The Jerusalem Post noted that settler leaders were in some ways disappointed by the figures since they actually revealed much fewer housing starts than had been seen in any region in Israel proper – despite the fact that the major settlement blocs are suburbs of major Israeli cities like Jerusalem and Tel Aviv.
The Council of Jewish Communities in Judea and Samaria said that it embraced the report, but noted that the figures were deceptive in that it made it seem as though more building occurred outside the pre-1967 lines than within them. According to the CBS, the 2,534 housing starts in the settlements make up only a fraction, 5.7%, of the 44,343 such units through the country.
The council’s deputy head, Yigal Delmoni, said that in reality there were fewer housing starts in West Bank settlements than in any other region in Israel.
“We call on the government to immediately publish all the tenders for Judea and Samaria that it has frozen,” he said.
Doing so would provide affordable housing close to both the country’s center and Jerusalem, he said.
Meanwhile, Ha’aretz (subscription required) – a paper editorially opposed to settlements – conceded that most of the housing units were apartment buildings – a construction type found almost solely in the largest settlements, ones that all peace proposals between Israel and the Palestinians have assumed will become part of Israel as part of a perspective land swap arrangement. One must add to this observation that a substantial number of new homes in settlement blocs are of the single family unit variety as well.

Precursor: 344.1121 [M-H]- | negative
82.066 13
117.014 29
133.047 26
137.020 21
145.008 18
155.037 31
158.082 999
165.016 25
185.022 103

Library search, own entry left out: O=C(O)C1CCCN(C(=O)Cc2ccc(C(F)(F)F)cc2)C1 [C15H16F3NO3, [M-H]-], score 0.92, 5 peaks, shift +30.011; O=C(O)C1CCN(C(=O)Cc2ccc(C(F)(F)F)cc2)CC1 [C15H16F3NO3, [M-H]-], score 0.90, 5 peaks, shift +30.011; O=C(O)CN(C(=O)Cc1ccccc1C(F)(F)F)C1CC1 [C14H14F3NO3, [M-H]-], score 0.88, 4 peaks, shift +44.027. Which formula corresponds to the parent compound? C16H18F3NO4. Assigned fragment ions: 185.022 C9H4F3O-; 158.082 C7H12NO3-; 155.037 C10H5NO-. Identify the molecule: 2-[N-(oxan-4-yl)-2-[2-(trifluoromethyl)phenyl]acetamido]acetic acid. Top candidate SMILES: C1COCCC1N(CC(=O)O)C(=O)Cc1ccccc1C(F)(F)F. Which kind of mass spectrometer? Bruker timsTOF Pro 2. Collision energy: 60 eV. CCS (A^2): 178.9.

Of the 2013 housing starts, 1,710 were in apartment buildings typical of the larger settlements, like Maale Adumim, Beitar Ilit and Modiin Ilit, while 824 were single units in the smaller settlements.
Ha’aretz also noted that settler leaders had complained that current construction levels do not meet the “natural growth” requirements of settler communities – a standard which the Netanyahu government has openly supported – to allow grown settler children to purchase homes near their parents or growing families to purchase bigger apartments and homes within their settlements.
Moreover, said council Deputy Director General Yigal Dilmoni, the quantity is still insufficient to meet the needs of the settlements’ population, which is growing “at two and a half times the rate” of the rest of the country.
And of course, contrary to the implications of both Obama and the wire services, no new settlements are being built, not are the boundaries of existing settlements expanding under policies in place since 2004. This means that the implication that the growth in the settlements are making a two-state resolution impossible are absurd. They are not taking any new land so there is no reason they should make Palestinian statehood any harder to achieve.
Clearly, by any historical or contextual standard, housing construction within Israel’s West Bank settlements under the Netanyahu government remains at some of the lowest levels in years and is far from the insurmountable “obstacle to peace” that media reports have suggested.